Each team at Campbellsville (Ky.) High School has its own Automatic External Defibrillator, but athletic director Tim Davis realizes that the mere presence of such a device doesn't equate to a team being prepared for every emergency scenario.
"Like most other schools in the region, Campbellsville’s emergency action plan vested responsibility in coaches," reported Dennis George of Paxton Media Group. "Baptist Health Hardin athletic trainer program manager Carol George stressed to the athletic directors that student-athletes needed to be involved."
“I’m going to my teams and I’m asking athletes, ‘Where’s your closest AED?’ ” said George, who also serves as the certified athletic trainer at Elizabethtown High School, 43 miles to the northwest. “None of them know where that is. There are not always multiple coaches at a practice. Some sports don’t have seven or eight coaches like football. If a team is practicing at 5 on a Sunday afternoon and there is only one coach, and the coach is providing CPR, do the student athletes know where to go to get an AED? What if the coach is the one who goes down? Student athletes need to have a role in this.
“We have failed and admittedly failed if we are not having these conversations with all of our athletes as well,” she added. “We need to educate them because this might be them or their teammate who goes down.”
That point caught the attention of Davis, a longtime basketball coach, according to Dennis George..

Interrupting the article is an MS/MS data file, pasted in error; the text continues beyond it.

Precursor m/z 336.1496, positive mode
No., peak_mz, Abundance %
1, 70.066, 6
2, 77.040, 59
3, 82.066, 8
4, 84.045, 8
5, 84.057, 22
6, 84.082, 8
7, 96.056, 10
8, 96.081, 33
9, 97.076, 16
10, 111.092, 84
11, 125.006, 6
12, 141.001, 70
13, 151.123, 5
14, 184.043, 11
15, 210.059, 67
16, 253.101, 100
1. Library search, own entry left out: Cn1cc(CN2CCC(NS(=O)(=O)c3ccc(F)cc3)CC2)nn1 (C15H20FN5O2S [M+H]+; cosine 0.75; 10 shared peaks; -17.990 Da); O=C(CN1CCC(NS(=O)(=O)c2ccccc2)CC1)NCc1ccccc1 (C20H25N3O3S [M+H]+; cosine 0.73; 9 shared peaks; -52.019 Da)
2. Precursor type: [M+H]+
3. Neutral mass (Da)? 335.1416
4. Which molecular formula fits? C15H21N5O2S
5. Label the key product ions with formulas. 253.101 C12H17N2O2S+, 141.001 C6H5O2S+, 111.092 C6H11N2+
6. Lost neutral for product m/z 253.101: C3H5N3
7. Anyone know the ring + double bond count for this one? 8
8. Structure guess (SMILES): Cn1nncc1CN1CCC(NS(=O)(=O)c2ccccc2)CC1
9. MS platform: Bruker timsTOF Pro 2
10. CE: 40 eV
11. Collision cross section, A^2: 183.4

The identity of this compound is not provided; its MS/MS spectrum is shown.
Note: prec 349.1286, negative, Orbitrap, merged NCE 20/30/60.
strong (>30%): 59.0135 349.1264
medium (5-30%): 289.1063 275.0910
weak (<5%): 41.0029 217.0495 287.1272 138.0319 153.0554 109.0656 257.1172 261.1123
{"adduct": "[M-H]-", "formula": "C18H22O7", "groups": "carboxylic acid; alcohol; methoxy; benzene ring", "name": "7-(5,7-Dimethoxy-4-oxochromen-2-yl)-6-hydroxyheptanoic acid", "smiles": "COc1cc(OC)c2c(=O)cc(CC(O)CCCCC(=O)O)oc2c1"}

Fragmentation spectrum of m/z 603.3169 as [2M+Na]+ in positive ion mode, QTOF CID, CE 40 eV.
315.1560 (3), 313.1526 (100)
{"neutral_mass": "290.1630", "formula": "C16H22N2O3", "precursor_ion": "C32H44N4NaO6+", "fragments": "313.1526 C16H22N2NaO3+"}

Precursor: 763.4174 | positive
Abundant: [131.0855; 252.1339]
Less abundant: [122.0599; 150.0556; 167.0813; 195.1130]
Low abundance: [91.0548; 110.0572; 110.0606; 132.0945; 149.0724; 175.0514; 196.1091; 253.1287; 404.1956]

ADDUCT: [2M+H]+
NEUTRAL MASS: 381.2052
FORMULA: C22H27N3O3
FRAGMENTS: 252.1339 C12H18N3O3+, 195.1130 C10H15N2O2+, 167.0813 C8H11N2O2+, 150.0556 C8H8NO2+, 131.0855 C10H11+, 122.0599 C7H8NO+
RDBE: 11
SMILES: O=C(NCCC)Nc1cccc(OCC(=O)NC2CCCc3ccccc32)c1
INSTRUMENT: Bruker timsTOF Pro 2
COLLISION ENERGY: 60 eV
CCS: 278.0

“What if I was practicing on a Saturday morning, and myself or someone else went down,” he said. “If I have to give CPR, who’s going to call 911? If I am practicing football, does everyone know where the AED is and who has the key to get to it? Those are the things we need to revise.”
Davis doesn’t want to witness an incident like one that happened in Northern Kentucky a few years ago, when St. Henry soccer player Matt Mangine collapsed and died in the 10 minutes it took EMS responders to arrive. There was an AED in a locked building just yards away, but no one knew it was there.
“If we prepare the best way that we know how so that when that situation does happen, we want to know how to react and what to do,” Davis said. “We can always come look back and say that we did everything we could to save someone’s life.”
Chris Goodin, district athletic director for Taylor County Schools, said the district has AEDs at every facility. He said the district is in the process of adding portable devices for sports such as golf and cross country.
There is also an added emphasis on training of coaches to know how to react.
“Our plan depends on the number of coaches,” Goodin said. “If there’s more than two coaches, it has to incorporate students. If you don’t have a football staff or you don’t have a basketball staff or a volleyball staff or something like that, then you don’t have a number of adults that can do those things. You have to implement some strategies where the athletes have to be a part of that process.”
He said Taylor County’s fall sports have been simulating their plans, Dennis George reported. “We want to make sure that our coaches have things in place,” Goodin said. “You don’t know how to fix or tweak anything until you go and do your action plan.”